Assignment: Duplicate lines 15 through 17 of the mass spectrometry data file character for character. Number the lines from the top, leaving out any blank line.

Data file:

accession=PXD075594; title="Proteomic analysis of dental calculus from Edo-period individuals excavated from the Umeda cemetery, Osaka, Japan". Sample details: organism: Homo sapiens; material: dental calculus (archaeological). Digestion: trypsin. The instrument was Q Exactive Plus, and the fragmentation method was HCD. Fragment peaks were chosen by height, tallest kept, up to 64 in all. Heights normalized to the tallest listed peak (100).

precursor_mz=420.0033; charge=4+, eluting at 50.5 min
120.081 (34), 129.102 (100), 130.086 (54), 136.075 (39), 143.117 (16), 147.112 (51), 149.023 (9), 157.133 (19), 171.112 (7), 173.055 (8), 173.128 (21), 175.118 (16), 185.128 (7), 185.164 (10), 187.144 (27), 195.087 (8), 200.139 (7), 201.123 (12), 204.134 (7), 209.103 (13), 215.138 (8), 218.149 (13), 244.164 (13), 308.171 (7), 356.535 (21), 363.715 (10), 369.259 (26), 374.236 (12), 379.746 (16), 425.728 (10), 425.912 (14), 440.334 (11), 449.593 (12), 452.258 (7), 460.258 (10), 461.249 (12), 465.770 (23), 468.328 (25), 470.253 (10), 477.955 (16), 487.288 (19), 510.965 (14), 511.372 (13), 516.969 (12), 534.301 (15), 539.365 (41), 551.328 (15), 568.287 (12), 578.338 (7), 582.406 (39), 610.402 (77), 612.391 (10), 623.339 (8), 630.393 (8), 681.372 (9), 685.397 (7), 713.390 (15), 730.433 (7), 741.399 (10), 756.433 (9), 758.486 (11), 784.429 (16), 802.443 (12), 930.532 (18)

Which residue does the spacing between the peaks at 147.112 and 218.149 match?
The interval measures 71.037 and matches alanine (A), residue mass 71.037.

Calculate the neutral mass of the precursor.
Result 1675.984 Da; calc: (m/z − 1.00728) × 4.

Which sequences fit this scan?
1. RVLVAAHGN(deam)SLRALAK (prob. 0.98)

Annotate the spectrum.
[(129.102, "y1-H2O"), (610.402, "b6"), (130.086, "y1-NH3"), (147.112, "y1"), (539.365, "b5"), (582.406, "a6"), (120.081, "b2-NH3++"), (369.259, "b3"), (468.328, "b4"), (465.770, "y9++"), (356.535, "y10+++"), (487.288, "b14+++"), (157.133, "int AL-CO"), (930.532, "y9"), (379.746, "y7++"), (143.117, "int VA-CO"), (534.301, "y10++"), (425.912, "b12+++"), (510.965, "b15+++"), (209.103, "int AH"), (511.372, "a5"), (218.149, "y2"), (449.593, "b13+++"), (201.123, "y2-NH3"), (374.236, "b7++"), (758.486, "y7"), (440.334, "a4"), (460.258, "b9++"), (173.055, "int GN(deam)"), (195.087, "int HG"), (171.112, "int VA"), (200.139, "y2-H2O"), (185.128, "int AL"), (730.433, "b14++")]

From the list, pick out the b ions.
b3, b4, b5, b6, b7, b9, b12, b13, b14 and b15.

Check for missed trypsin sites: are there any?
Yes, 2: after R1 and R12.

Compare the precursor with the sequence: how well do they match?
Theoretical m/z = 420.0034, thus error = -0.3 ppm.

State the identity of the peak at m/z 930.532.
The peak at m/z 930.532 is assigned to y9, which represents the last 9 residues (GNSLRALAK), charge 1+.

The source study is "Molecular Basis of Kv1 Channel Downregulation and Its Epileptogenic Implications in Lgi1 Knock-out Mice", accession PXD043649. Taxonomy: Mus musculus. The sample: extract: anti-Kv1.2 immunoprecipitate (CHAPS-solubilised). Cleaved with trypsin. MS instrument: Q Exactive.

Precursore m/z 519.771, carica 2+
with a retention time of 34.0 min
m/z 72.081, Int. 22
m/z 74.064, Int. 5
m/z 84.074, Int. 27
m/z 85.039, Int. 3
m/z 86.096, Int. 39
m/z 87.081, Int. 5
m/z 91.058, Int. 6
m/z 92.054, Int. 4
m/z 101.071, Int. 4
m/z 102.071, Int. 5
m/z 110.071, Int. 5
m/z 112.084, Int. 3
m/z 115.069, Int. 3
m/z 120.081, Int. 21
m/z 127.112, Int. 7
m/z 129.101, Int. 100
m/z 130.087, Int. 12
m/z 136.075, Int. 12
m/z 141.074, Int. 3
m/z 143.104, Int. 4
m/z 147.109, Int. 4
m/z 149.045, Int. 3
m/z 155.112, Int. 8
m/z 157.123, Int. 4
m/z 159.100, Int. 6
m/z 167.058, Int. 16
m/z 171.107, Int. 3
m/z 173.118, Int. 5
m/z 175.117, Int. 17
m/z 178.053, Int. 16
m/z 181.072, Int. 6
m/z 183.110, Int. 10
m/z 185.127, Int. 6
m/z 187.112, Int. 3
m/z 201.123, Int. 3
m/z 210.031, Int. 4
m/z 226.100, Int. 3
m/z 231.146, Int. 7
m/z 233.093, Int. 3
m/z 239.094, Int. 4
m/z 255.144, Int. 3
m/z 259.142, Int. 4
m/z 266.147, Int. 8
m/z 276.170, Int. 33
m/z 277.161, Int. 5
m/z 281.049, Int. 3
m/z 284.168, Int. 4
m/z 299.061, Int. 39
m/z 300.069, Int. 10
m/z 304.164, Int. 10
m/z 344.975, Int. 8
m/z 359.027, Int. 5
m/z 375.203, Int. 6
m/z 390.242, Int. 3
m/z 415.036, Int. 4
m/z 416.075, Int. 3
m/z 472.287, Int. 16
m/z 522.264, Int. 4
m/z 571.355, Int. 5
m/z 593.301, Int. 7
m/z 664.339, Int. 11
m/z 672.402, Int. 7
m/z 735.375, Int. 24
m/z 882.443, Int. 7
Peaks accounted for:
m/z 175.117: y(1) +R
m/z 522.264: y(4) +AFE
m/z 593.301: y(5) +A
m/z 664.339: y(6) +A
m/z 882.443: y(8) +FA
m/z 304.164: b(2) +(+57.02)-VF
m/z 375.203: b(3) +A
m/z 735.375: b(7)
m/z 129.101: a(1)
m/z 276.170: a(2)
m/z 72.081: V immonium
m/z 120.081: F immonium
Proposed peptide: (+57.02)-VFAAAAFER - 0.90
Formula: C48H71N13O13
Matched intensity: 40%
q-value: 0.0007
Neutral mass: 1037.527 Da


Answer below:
Yes, 2: after R1 and R12.

Compare the precursor with the sequence: how well do they match?
Theoretical m/z = 420.0034, thus error = -0.3 ppm.